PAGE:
The Intergenerational Transmission of Human Capital: Evidence from the Golden Age of Upward Mobility
We use 1940 Census data to study the intergenerational transmission of human capital for children born in the 1920s and educated during an era of expanding but unequally distributed public school resources. Looking at the gains in educational attainment between parents and children, we document lower average mobility rates for blacks than whites, but wide variation across states and counties for both races. We show that schooling choices of white children were highly responsive to the quality of local schools, with bigger effects for the children of less-educated parents. We then narrow our focus to black families in the South, where state-wide minimum teacher salary laws created sharp differences in teacher wages between adjacent counties. These differences had large impacts on schooling attainment, suggesting an important causal role for school quality in mediating upward mobility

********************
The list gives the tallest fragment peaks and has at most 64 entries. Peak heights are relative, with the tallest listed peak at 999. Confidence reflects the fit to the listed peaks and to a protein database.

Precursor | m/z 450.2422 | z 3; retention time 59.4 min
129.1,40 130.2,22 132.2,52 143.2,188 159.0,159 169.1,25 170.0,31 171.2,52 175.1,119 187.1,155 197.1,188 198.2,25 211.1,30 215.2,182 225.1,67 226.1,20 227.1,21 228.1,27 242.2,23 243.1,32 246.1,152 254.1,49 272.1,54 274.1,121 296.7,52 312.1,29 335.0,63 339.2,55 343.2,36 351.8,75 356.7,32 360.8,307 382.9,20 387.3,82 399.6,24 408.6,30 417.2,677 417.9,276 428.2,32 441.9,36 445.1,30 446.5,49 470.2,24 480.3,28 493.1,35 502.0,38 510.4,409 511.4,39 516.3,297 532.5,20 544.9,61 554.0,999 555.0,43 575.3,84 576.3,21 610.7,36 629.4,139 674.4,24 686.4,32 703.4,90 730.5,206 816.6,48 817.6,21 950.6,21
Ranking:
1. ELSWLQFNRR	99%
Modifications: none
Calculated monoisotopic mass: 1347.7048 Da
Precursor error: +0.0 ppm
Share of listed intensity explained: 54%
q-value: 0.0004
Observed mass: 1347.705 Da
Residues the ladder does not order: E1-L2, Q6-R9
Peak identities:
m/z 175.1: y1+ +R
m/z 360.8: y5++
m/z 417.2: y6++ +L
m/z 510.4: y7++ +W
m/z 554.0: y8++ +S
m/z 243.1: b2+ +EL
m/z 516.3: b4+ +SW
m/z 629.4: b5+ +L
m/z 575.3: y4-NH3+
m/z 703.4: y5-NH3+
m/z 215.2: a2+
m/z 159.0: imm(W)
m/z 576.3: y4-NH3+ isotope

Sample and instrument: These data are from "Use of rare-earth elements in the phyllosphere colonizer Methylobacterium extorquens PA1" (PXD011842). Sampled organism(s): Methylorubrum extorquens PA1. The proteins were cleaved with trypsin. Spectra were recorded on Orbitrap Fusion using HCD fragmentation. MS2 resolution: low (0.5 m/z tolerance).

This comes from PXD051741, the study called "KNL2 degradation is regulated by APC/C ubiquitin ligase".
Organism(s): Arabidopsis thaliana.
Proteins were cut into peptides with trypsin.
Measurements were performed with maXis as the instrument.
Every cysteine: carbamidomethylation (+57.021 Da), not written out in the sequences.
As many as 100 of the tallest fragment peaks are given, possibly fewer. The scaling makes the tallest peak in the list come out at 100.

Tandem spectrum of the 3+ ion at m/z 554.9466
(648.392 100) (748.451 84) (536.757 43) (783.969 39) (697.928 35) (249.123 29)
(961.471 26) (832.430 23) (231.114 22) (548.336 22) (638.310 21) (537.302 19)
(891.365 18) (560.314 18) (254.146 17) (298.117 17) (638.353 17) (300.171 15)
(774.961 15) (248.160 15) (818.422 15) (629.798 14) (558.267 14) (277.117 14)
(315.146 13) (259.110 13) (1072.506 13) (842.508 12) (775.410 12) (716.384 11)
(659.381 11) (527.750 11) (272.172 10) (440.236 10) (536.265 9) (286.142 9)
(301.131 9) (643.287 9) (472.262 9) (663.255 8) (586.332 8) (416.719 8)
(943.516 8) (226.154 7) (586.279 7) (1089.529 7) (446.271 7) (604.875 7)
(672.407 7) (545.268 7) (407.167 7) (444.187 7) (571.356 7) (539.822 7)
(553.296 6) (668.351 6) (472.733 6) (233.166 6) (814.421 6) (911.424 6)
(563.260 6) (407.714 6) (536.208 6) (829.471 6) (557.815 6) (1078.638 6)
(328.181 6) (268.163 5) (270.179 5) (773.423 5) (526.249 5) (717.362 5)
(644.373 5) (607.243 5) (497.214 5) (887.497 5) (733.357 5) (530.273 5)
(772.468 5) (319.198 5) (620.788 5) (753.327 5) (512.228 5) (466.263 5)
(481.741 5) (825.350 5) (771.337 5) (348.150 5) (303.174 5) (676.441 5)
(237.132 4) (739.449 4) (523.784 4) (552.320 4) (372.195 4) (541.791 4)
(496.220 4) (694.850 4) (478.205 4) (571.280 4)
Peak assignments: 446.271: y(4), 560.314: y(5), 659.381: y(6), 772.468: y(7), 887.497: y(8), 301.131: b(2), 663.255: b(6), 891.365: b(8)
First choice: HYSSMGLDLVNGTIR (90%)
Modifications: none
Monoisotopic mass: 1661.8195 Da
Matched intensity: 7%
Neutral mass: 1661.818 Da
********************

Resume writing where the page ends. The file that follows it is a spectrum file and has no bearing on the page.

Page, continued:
We gratefully acknowledge support from Eunice Kennedy Shriver National Institute of Child Health and Human Development (R01 HD091134-01). The content is solely the responsibility of the authors and does not necessarily represent the views of the NICHHD, NIH, or the National Bureau of Economic Research. We are grateful also for support from the Russell Sage Foundation for research support. We also thank Alexandra Fahey, Alyse Fromson-Ho, Jared Grogan, Ingrid Haegle, Evan Rose, Dounia Saeme, and Ali Wessel for invaluable help in assembling school quality data.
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